Mitt did not view the "brainwash" footage that caused his father such trouble until it was shown to him thirty-nine years later. But his sister Jane said the episode had a lasting impact on her brother. "The brainwash thing -- has that affected us? You bet. Mitt is naturally a diplomat, but I think that made him more so. He's not going to put himself out on a limb. He's more cautious, more scripted."
Mitt Romney took the wrong lesson from his father's disastrous campaign. He assumed George Romney's honesty is what cost him a shot at the White House. But it wasn't the elder Romney's honesty at all. People did not take kindly to the idea that the future leader of the free world, fraught as it was with Commies in the corners, was weak enough to let himself be brainwashed. Rick Perlstein's brilliant Rolling Stone article in January is required reading on this. Just a tease for you here:
When people call his son the "Rombot," think about that: Mitt learned at an impressionable age that in politics, authenticity kills. Heeding the lesson of his father's fall, he became a virtual parody of an inauthentic politician. In 1994 he ran for senate to Ted Kennedy's left on gay rights; as governor, of course, he installed the dreaded individual mandate into Massachusetts' healthcare system. Then he raced to the right to run for president.
He's still inauthentic – but with, I think, an exception. Every time he opens his mouth on the subject of capitalism, he says what he sincerely believes, which happens to fit neatly with present-day Republican ideology: that rich people deserve every penny they have, and if people complain about anything rich people do, it's only because they're envious.
In the video at the top there's another example of how Romney reacts to situations, especially when he's put on the spot. Raw Story reports:
There's a great diary over at Daily Kos and if the author's information is correct, Mittens has quite a situation on his hands - he's lying about his departure date from Bain to cover up his personal connection to Stericycle, the company that disposed of aborted fetuses. Obviously, that information would cause a real problem with getting out the religious fundamentalists on election day. Do read the whole thing, but here's the pertinent part:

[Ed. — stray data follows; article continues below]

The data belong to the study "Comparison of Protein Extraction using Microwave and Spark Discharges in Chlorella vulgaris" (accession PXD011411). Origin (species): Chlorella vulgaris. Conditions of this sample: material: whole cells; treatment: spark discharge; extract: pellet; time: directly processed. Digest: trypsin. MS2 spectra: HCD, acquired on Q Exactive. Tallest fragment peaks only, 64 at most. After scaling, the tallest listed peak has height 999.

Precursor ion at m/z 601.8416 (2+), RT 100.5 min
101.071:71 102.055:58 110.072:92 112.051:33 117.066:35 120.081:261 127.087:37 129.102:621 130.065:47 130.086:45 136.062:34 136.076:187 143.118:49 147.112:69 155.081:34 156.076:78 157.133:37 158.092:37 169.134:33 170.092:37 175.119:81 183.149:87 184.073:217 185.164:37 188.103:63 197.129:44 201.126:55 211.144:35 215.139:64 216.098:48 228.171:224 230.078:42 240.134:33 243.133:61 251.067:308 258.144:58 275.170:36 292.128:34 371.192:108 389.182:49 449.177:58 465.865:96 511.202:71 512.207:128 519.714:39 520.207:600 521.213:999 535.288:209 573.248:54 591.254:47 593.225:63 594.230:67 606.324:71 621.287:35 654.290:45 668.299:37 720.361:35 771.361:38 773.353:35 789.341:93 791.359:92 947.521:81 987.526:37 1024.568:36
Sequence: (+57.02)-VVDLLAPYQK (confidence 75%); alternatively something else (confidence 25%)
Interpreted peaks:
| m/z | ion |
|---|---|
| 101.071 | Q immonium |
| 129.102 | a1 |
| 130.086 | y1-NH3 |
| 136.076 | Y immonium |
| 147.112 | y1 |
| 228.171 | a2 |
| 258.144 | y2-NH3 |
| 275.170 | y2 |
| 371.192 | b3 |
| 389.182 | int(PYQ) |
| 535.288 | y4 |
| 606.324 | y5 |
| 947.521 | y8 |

And inside both Bain and the Romney campaign, there is a strong belief that either the Obama campaign or a Democratic ally wants to use another Bain investment against Romney late in the campaign but cannot do so with any credibility under the February 1999 departure scenario.The investment in question: Stericycle, a medical waste company that, among other things, disposed of aborted fetuses.
How could the Stericycle investment be used against Romney?
Bain's involvement in a company that disposed of aborted fetuses could make a powerful final week direct mail piece or attack ad on Christian radio. And in a close election, turnout of the religious right is one of the keys to a Romney victory in November. (emphasis mine)
Moreover, Bain Capital was, in fact, also directly part of the acquisition of Stericycle stock.
More importantly, this SEC filing represents W. Mitt Romney as "the sole shareholder, Chairman, Chief Executive Officer and President of BCI, BCP VI Inc., Brookside Inc. and Sankaty Ltd." (emphasis mine).
That pretty much speaks for itself-- he's not only the chair, CEO, and president of Brookside, but also Bain Capital Investments ("BCI") and other the other Bain parties involved in the acquisition. This kind of declaration is repeated over and over throughout the document.
Moreover, unlike many of the other SEC filings, including the SEC filings for the acquisition of Global-Tech Appliances that David Corn exposed three days ago, W. Mitt Romney actually signed this one:
Date: November 19, 1999 s W. Mitt Romney
W. Mitt Romney
This is not merely some document formed by Brookside and signed on Romney's behalf by Dominic Ferrante, like the acquisition of the Grey Global Group stock or the Global-Tech Appliances stock were.
And he didn't just sign it once. He signed it twice.
Meanwhile, at least some anti-abortion groups are already circling the wagons. I don't think all of them will be as supportive.
Hey, Democrats! Can we get a coherent message going about Bain Capital or are we going to have to constantly watch surrogates step on the Obama campaign's message? It's not like Romney staffers aren't trying their best to drown it out anyway, right?
So here's the Obama campaign's message on Bain capital: Mitt Romney's role at Bain was to take over companies, loot their pensions, strip their assets, saddle them with incredible debt, pay out Bain investors and let the companies sink into bankruptcy. It's no different than what Romney recommended for the entire US auto industry in 2008. It's an established record, it's fact, and it's a powerful message, particularly to unemployed people who have been on the receiving end of vulture capitalists.
WEINSTEIN: Now Governor Romney keeps talking about his experience at Bain Capital as a producer of jobs and that he had 25 years in the private sector. It seems to play with a certain group, but do you think that really will affect people and think that he can produce jobs that the president can't?